Federal regulations are almost always weaker than California’s — and not necessarily improving. “Federal laws are evolving backwards for the most part,” said Katie Quan, associate chair for Labor Research and Education at UC Berkeley. “There have been attempts to weaken benefits, Social Security, who can and can’t join unions. Even the new minimum wage that’s been passed — there’s a big question as to whether or not [George W.] Bush will sign it.”

While California’s minimum wage is $7.50 and San Francisco’s is $9.14, the federal hourly rate is currently $5.15 — and arguably the only one that applies in the Presidio.

Several employment lawyers contacted by us initially suggested that California’s labor statutes would have to apply in the Presidio, but Chris Cannon, a lawyer familiar with the situation, did not.

“I’ve gotten a lot of people acquitted on a criminal basis applying that same validity,” he said of the cases the Orphanage’s lawyers used to back up their argument. “It’s like a little piece of Nevada here in California.”

Cannon has litigated several cases in the Presidio, most notably on the controversial issue of where and when dogs can be off leash. “Given the history of the Presidio, I think there’s a very good argument that California laws don’t apply.”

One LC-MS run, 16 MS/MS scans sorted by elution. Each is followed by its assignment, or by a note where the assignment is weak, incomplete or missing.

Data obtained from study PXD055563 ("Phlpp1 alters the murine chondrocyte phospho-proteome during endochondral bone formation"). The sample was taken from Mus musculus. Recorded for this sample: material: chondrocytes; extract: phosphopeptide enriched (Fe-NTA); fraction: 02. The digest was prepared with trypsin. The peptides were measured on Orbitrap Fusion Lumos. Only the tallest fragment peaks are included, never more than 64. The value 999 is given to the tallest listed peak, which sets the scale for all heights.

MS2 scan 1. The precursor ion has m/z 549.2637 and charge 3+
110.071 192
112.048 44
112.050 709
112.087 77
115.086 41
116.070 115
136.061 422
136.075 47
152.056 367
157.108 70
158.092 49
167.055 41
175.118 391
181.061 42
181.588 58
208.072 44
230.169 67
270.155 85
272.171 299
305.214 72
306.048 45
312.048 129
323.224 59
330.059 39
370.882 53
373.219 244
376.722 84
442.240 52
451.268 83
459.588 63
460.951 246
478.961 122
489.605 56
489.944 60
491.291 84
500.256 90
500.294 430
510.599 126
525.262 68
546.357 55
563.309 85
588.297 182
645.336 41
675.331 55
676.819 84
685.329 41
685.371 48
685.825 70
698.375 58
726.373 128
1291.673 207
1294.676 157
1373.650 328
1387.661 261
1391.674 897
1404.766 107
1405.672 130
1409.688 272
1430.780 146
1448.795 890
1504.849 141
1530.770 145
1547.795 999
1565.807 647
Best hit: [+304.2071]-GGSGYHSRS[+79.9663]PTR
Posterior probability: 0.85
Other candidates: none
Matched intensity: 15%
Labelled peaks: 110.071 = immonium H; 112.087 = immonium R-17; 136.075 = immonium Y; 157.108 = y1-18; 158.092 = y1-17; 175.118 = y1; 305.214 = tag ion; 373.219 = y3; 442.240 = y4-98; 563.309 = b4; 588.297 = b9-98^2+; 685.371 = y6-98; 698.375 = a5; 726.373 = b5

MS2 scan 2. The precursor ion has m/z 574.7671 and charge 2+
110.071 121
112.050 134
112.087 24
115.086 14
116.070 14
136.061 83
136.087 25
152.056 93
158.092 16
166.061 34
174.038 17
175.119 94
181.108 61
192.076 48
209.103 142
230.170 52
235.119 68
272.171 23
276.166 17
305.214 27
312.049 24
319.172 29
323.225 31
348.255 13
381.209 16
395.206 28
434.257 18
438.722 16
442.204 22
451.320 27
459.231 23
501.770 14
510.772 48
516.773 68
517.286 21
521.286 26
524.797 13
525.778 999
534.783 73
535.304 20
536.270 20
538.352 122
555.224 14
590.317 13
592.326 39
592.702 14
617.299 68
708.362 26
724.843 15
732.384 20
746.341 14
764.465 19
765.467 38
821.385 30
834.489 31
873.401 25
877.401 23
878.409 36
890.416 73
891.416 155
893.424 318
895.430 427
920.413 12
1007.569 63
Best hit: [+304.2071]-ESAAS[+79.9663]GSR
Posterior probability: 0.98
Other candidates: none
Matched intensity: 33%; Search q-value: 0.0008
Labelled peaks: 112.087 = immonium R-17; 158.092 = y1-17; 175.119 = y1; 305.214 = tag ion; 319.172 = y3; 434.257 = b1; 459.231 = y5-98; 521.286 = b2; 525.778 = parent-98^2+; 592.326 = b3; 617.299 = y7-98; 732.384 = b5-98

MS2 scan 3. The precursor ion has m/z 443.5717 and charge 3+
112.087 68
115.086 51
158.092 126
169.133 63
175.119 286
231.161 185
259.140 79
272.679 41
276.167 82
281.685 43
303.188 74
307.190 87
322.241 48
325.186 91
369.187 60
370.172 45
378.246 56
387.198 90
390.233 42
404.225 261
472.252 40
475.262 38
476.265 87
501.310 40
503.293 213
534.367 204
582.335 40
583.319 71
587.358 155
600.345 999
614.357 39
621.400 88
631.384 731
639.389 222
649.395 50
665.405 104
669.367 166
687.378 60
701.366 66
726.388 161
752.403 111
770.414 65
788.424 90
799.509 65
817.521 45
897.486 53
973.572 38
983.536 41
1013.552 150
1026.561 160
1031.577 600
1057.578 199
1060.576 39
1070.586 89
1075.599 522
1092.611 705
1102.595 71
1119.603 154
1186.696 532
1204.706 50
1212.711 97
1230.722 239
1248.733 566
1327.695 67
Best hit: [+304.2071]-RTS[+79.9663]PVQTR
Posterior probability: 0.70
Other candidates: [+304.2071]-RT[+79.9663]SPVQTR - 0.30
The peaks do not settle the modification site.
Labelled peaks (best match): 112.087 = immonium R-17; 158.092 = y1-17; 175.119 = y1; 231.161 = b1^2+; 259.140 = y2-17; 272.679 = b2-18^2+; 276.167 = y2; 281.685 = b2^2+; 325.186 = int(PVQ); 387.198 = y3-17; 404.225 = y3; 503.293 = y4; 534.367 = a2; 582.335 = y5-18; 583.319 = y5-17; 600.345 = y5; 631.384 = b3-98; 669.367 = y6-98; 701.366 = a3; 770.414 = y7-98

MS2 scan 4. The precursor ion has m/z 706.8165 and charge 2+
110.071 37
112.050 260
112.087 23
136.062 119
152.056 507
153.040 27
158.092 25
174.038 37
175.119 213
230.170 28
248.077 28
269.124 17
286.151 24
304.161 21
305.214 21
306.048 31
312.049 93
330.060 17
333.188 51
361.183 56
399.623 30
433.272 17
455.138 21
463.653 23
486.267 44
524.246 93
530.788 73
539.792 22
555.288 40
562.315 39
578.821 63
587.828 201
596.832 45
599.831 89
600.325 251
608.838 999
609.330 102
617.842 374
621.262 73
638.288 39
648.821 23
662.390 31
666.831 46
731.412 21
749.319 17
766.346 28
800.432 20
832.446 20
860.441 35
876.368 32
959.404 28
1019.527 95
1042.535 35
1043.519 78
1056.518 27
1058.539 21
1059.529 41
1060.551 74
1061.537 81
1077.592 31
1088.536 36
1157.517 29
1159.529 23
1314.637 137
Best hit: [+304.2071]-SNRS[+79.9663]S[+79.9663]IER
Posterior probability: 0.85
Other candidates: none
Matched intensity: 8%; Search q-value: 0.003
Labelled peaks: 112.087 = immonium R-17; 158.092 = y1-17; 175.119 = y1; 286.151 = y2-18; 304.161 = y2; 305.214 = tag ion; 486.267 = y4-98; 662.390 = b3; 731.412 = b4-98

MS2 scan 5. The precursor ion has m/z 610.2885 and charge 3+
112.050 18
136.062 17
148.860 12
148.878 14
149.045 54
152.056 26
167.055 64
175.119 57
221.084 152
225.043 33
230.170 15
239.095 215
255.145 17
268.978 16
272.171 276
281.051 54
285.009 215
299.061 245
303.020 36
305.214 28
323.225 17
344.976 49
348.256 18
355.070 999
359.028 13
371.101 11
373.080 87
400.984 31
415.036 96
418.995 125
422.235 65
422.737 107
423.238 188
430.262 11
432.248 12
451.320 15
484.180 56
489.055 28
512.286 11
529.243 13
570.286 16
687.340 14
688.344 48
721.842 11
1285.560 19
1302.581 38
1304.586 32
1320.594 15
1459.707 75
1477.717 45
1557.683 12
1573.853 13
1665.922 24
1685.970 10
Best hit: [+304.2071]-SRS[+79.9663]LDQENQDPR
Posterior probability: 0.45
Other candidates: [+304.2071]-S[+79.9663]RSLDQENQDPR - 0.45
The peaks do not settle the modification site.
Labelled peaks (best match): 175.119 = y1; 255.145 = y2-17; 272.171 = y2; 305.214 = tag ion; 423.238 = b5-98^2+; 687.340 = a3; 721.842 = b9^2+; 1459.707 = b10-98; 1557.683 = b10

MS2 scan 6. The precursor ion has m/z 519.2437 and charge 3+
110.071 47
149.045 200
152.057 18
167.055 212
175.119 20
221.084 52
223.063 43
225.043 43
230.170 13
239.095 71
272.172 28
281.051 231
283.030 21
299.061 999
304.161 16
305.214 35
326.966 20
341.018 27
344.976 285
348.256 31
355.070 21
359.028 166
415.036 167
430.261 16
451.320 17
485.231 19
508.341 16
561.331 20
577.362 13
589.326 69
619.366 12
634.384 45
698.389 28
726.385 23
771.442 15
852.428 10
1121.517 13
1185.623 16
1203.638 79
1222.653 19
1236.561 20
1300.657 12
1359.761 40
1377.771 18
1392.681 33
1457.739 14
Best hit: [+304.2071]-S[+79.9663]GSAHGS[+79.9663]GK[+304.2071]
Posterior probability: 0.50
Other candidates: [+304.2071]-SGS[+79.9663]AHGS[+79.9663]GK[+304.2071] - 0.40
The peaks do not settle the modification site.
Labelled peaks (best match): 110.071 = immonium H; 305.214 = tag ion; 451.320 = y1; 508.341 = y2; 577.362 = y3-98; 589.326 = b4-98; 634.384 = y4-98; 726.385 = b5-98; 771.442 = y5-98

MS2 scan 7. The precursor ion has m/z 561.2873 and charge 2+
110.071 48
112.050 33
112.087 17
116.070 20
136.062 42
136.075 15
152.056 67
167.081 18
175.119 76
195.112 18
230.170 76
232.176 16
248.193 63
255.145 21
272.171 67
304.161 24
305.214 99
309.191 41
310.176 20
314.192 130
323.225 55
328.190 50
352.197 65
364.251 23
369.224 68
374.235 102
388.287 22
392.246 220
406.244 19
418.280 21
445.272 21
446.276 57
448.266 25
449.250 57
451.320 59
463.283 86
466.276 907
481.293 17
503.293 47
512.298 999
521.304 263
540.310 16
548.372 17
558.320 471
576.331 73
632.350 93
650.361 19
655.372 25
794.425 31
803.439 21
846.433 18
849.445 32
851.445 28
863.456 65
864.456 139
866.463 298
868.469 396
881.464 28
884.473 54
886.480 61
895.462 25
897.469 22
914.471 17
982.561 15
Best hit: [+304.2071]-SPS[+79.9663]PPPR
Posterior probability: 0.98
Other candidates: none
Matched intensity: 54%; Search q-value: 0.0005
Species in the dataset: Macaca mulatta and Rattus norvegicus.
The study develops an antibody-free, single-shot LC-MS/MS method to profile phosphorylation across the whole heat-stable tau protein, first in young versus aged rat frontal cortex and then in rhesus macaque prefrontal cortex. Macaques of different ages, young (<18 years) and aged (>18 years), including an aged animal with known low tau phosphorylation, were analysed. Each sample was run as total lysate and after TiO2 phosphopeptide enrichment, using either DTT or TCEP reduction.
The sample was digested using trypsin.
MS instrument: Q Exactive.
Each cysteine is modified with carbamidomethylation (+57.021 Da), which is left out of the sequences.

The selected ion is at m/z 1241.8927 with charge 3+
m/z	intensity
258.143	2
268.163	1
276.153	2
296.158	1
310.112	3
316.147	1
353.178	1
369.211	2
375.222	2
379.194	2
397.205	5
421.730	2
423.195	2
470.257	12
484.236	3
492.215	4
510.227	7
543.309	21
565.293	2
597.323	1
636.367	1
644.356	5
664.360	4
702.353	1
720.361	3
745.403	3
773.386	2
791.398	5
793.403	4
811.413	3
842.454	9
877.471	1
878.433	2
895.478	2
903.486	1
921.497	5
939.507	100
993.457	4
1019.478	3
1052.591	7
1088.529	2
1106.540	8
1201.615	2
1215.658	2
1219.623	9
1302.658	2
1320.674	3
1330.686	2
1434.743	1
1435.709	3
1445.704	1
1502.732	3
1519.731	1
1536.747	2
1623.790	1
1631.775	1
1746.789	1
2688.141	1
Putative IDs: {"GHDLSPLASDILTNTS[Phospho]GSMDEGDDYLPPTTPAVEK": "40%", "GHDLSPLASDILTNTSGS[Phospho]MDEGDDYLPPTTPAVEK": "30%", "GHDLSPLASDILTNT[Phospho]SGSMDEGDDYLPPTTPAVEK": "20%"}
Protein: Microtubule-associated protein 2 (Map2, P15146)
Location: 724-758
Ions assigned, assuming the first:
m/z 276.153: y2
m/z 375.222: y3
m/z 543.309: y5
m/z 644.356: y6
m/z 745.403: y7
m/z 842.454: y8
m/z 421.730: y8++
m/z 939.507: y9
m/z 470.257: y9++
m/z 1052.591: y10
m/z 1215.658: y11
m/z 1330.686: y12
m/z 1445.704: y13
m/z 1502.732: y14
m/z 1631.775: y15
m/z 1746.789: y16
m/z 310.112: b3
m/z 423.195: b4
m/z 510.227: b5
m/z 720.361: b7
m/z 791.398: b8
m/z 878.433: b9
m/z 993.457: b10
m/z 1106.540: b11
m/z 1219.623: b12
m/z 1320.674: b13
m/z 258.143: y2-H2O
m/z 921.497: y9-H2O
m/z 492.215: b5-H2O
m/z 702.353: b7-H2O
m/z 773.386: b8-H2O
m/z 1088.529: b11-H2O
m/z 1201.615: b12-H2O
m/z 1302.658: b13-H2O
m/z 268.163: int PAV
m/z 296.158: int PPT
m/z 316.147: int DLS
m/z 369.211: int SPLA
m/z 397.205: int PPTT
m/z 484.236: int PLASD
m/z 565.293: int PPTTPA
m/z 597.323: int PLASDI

It’s easy to extrapolate that nothing that’s been passed in Sacramento or at City Hall would apply to the Presidio, including the recent universal health care plan passed by the Board of Supervisors and the paid sick-leave that voters approved.

The upshot: the author of the bill establishing the Presidio park, House Speaker Nancy Pelosi, who is a big favorite of organized labor, may have created a place where private employers can freely flout state and local laws designed to protect workers.

Lieutenant Jeff Wasserman of the US Park Police, which has exclusive jurisdiction over the Presidio, said, “We only have to follow federal laws. However, the US attorney has in the past asked us to adhere to state laws simply because they think it’s the right thing to do.”